Lifestyle diseases in focus at global to be hosted in Oman
December 7, 2019 | 10:48 PM
by Times News Service
Photo: File

Muscat: Over 400 representatives from 194 countries will come to Oman to take part in a conference organised by the World Health Organisation that looks to tackle lifestyle diseases and provide better care to those suffering from mental health issues.

The event, which is called the WHO Global Meeting to Accelerate Progress on SDG target 3.4 on NCD’s and Mental Health, will be opened by Ahmed Al Saidi, Minister of Health, on Tuesday.

In the presence of healthcare representatives from across the world, he will shed light on the priorities given by Oman to reducing the harmful effects unhealthy diets can have on people. Today, cardiovascular diseases, diabetes, cancers and chronic respiratory diseases, so call non-communicable diseases (NCDs) are among the leading causes of death around the world and in Oman.

The more than 400 delegates will discuss the best policies for putting their health systems on a sustainable path to attain the UN’s Sustainable Development Goal (SDG 3.4) target to reduce by a third premature mortality from NCDs by 2030. Key to this is governments working with non-state actors such as healthcare professionals, private industry and NGOs to boost these national efforts and make them more effective and efficient.

He will showcase the country’s multi-sectoral ten-year plan (2016 to 2025) to combat the rising NCD levels. In this year’s First Voluntary National Review, the Sultanate can point to significant improvement in the overall health of Omanis, due in part to measures to address unhealthy diets. Colombia, Norway, Russia, USA are among the countries who will be sharing their challenges and national successes in implementing NCD priority actions.

Dr Ahmed Al Saidi, also spoke of the need to develop strategies to sustain health spending and provide health care to all citizens free of charge via a social health insurance scheme under the Sultanate’s Health Vision 2050. “Public-private partnerships are essential for the sustainability of Oman’s health system, and the vision is to have a 50-50 partnership by the year 2050, with the private sector owning and running 50% of health services,” he said.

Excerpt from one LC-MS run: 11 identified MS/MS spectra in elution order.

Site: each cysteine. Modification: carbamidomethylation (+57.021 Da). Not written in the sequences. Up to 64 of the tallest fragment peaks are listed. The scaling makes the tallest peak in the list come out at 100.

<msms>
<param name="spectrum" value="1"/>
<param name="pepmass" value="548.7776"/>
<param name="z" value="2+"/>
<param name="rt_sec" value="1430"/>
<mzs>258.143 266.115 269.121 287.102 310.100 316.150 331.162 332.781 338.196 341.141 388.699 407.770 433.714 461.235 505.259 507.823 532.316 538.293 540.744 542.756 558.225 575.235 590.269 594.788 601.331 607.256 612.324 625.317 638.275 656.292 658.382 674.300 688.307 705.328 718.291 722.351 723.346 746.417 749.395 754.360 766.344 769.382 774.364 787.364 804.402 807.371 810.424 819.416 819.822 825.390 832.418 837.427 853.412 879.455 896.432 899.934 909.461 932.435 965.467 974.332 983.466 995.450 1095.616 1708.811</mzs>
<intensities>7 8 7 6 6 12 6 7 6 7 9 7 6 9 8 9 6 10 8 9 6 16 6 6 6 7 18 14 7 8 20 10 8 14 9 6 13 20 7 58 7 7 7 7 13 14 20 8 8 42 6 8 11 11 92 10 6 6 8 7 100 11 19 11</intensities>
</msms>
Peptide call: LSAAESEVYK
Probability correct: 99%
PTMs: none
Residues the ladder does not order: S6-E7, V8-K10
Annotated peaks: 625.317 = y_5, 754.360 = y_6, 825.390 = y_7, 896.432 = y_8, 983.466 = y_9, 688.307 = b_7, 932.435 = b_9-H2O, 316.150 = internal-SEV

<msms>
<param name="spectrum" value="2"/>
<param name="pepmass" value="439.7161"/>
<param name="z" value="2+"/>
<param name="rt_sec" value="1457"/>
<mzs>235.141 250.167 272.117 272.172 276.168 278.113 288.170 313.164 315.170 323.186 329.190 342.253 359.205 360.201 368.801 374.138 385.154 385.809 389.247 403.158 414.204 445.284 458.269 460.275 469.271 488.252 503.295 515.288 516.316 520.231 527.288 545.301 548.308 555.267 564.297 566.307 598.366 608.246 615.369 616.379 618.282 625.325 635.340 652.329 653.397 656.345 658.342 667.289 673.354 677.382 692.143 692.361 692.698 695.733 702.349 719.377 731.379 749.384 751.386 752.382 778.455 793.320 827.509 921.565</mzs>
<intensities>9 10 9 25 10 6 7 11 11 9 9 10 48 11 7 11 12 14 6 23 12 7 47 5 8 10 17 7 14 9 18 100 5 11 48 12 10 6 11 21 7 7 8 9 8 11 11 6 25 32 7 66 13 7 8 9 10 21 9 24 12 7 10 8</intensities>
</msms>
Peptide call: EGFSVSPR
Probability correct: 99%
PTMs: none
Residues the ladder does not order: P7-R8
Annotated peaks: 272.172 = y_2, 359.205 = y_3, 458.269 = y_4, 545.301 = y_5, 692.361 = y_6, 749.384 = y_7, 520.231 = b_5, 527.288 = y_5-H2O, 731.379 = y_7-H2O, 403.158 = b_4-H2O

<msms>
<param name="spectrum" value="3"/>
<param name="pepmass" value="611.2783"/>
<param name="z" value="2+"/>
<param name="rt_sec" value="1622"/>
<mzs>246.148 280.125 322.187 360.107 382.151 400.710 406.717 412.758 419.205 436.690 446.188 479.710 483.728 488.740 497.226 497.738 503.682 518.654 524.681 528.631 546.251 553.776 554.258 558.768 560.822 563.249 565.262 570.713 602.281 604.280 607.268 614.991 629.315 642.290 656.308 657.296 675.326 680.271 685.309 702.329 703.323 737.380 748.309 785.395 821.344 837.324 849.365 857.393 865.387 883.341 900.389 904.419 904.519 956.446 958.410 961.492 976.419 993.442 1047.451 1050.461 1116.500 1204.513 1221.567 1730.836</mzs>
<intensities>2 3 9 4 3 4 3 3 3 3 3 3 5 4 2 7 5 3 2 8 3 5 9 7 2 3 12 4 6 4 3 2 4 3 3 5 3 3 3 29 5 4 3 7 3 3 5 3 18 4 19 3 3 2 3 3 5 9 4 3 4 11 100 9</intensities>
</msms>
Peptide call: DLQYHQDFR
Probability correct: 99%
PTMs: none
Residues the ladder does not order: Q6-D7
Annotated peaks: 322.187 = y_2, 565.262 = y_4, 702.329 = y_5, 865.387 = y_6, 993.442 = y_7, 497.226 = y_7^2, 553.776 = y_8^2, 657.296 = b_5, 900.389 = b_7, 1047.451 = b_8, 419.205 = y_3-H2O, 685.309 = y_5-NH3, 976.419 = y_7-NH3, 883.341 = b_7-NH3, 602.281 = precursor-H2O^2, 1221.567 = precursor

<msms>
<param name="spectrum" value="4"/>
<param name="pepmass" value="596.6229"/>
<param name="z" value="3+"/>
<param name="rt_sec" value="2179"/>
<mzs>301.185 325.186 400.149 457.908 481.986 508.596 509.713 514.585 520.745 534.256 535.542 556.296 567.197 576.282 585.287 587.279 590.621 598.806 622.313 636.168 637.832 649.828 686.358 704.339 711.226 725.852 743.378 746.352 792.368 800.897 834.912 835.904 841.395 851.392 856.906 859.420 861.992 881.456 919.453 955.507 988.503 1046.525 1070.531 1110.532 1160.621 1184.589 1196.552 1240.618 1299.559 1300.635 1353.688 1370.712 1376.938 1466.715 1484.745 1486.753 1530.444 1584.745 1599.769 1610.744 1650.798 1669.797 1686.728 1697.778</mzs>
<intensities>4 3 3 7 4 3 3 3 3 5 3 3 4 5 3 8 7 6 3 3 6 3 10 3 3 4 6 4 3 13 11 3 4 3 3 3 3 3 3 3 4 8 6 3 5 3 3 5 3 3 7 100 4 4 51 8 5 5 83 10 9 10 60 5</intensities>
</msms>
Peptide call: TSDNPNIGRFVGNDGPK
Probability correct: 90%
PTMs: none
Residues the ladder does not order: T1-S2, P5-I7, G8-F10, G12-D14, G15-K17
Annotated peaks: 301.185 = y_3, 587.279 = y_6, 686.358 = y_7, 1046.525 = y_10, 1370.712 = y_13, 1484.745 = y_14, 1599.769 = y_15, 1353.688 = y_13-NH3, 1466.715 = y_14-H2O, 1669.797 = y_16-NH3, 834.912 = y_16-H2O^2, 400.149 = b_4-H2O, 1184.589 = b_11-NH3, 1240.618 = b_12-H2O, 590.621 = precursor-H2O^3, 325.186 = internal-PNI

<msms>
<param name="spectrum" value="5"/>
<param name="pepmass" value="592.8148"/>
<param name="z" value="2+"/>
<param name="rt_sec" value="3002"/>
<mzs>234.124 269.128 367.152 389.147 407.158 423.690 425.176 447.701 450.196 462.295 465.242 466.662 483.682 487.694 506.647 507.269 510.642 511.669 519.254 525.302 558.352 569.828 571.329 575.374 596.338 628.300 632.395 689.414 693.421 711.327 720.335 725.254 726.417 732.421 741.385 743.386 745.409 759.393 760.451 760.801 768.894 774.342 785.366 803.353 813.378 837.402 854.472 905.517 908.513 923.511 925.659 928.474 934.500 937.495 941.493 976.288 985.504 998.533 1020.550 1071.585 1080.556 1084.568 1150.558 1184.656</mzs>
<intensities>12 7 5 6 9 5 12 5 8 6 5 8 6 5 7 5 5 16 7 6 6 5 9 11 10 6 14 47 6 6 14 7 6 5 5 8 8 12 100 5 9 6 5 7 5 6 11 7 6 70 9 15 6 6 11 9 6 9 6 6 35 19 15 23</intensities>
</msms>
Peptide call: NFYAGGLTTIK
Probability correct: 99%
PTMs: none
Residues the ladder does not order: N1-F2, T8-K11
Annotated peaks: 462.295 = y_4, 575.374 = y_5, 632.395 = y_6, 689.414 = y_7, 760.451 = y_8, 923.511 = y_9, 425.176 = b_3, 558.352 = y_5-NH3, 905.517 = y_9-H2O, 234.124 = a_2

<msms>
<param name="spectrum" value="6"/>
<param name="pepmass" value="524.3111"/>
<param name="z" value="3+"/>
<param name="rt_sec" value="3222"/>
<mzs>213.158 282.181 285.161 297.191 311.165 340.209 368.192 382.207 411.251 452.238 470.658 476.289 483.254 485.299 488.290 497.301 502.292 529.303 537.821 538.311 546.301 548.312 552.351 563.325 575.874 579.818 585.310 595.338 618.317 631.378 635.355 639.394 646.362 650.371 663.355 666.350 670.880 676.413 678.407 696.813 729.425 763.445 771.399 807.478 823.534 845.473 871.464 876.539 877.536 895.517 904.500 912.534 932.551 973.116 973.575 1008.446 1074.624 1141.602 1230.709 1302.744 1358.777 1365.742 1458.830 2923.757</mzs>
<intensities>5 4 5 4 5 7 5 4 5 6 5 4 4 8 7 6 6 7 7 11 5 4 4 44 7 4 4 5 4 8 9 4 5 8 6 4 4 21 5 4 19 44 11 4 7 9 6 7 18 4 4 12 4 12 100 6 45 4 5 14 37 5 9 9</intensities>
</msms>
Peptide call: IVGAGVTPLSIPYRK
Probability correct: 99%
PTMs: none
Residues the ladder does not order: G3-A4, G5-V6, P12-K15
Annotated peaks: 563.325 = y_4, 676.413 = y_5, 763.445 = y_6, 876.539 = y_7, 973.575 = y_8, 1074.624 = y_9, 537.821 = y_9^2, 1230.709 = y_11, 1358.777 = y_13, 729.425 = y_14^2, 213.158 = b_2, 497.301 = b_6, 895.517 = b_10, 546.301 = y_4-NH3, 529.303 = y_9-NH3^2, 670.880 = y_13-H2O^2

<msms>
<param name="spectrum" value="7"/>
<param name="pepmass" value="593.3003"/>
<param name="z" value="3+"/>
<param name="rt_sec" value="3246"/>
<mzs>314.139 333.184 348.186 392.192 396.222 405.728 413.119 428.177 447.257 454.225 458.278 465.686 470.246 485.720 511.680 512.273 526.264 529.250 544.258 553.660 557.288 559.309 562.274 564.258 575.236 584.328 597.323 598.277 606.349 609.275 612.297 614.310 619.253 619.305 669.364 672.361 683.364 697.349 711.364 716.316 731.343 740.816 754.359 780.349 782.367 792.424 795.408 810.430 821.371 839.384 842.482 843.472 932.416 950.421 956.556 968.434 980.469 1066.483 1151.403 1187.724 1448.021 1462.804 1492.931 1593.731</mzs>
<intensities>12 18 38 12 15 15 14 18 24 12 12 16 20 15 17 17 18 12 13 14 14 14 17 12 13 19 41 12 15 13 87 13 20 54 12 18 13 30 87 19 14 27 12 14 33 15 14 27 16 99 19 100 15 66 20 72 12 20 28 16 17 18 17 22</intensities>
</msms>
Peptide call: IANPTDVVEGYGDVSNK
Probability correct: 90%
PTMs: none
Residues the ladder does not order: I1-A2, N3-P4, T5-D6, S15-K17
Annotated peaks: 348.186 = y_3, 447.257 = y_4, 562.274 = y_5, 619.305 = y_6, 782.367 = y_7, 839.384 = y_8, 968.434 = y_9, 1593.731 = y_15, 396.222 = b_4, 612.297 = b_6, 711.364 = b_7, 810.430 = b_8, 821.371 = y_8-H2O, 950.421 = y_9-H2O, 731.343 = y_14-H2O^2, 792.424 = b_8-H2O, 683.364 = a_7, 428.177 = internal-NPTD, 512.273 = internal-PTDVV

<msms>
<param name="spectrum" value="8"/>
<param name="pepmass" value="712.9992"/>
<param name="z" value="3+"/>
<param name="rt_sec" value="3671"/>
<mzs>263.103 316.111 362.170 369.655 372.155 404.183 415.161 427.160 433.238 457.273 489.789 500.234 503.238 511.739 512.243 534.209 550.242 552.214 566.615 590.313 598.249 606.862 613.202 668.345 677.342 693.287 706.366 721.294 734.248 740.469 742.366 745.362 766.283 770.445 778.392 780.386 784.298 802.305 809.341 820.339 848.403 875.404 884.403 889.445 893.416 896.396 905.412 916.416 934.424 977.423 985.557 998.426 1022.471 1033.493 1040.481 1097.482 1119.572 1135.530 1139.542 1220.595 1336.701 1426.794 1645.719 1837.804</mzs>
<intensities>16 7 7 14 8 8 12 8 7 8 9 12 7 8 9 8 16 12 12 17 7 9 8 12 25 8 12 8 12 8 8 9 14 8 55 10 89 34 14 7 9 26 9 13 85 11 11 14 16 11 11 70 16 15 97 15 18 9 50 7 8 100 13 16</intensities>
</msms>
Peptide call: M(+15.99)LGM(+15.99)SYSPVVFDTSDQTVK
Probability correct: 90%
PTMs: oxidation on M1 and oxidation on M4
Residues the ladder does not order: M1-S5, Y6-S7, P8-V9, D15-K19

The global meeting is taking place at a key juncture. With just 10 years remaining to meet the goal of reducing burden of NCDs. Progress has been made in overcoming NCDs but is too slow: the World Health Organisation (WHO) estimates that 40 to 50 countries are on track to reach the 2030 target while another 50 need to step up their efforts slightly and the rest substantially.

“While the pharmaceutical industry has been instrumental to this progress, none of it would have been accomplished without partnership,” added Thomas Cueni, the director-general of the International Federation of Pharmaceutical Manufacturers and Associations (IFPMA). “From patient advocates to our biotech and academic partners to local governments who help ensure access on the ground, innovation is only as good as the partnership that supports it,” he said.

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